A Novel Lipidomic Tool for Monitoring ER-stress and its role in diet induced cellular dysfunction.

Lead Research Organisation: University of Cambridge
Department Name: Biochemistry

Abstract

The endoplasmic reticulum (ER) is a sub-cellular organelle with a central importance in the processing of newly synthesized proteins. A variety of pathophysiologies have been linked to ER dysfunction including obesity, neurodegeneration, ageing and drug toxicity. During ER dysfunction unfolded proteins collect in the ER and this is referred to as ER-stress. This has been observed in both in vitro and in vivo models. Prolonged ER-stress results in cell death by apoptosis. As part of a previous PhD studentship in the Griffin group we developed a combined lipidomic and proteomic approach for mapping changes in sub-cellular organelles. This approach involves the ultracentrifugation of cells or tissues across a density gradient to separate out organelles according to their differential densities. We have extended the original proteomic method to include a parallel lipidomic workflow, allowing us to monitor changes in organelle composition for both proteins and lipids, terming this new approach localisation of lipids (LOL). While originally developed to follow peroxisome proliferation following chemical/toxicant exposure this novel poly-omic tool can be used to follow changes in other sub-cellular organelles.

This PhD proposal is to develop this lipidomic tool further to investigate the area of diet induced ER-stress. With increased consumption of Western diets, high in saturated fats, one of the consequences is an increase in ER-stress which is thought to subsequently lead to diseases such as type 2 diabetes and cardiovascular disease. However, we do not know whether the ER stress arises from either the fat inducing protein mis-folding directly or whether the cell membrane fluidity is altered and this results in the stress. This project fits with the BBSRC recent research call for mechanistic understanding of nutritional interventions. We will initially investigate ER-stress at the cellular level in yeast and human hepatocytes using known chemical inducers of the process to develop a combined proteomic and lipidomic map of the cellular changes induced. The Griffin group regularly cultures these cell lines and hence this should provide a robust system to optimize the workflow. We will perform lipidomics in the Griffin laboratory using UPLC high resolution mass spectrometry to profile a range of lipid species including phospholipids, triglycerides, diglycerides, cholesterol esters and sphingolipids. Proteomics will be performed with Kathryn Lilley who heads the Cambridge Centre for proteomics, Biochemistry and the Cambridge Systems Biology Centre. This will largely be completed in year 1. We will then compare this with simulated diet induced changes by supplementing cell culture media with either saturated or unsaturated fats to see how dietary fats influence ER stress. This system will be developed in year 2 and applied in year 3. In year 4 the student will focus on writing up her/his results for publication and completion of their thesis with the intention to submit at ~3.5 years.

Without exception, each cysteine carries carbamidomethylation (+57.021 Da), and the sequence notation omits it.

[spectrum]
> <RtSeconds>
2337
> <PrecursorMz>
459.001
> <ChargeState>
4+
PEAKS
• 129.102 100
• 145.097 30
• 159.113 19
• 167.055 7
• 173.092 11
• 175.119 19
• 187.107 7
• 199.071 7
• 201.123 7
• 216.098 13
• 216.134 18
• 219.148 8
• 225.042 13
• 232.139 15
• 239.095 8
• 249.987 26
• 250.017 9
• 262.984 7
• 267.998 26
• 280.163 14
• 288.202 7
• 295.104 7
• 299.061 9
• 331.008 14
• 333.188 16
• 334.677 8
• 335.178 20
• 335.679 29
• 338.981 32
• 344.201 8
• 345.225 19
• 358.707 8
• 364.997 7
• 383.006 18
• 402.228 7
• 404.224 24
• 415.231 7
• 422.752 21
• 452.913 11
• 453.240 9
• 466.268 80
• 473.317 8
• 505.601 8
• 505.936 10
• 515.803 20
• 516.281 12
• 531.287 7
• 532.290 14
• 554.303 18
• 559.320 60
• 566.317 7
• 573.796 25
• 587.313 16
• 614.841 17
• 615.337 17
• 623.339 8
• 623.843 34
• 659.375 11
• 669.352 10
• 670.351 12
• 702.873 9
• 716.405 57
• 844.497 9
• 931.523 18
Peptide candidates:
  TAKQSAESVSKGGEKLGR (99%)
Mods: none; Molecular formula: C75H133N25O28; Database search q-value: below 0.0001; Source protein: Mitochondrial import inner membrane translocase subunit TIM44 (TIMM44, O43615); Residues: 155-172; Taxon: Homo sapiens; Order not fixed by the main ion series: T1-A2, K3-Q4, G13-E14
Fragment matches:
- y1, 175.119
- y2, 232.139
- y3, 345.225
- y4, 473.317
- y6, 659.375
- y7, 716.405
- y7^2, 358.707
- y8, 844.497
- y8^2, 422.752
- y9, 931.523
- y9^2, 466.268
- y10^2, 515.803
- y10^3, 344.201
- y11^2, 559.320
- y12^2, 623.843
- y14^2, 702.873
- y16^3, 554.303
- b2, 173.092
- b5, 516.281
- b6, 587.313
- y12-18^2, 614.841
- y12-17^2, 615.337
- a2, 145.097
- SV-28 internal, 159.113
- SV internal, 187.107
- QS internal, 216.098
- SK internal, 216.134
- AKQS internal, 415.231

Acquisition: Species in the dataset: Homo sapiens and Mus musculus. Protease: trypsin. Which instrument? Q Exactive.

Publications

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Studentship Projects

Project Reference Relationship Related To Start End Student Name
BB/M011194/1 01/10/2015 30/09/2023
1944308 Studentship BB/M011194/1 01/10/2017 30/09/2021 Dean Ashley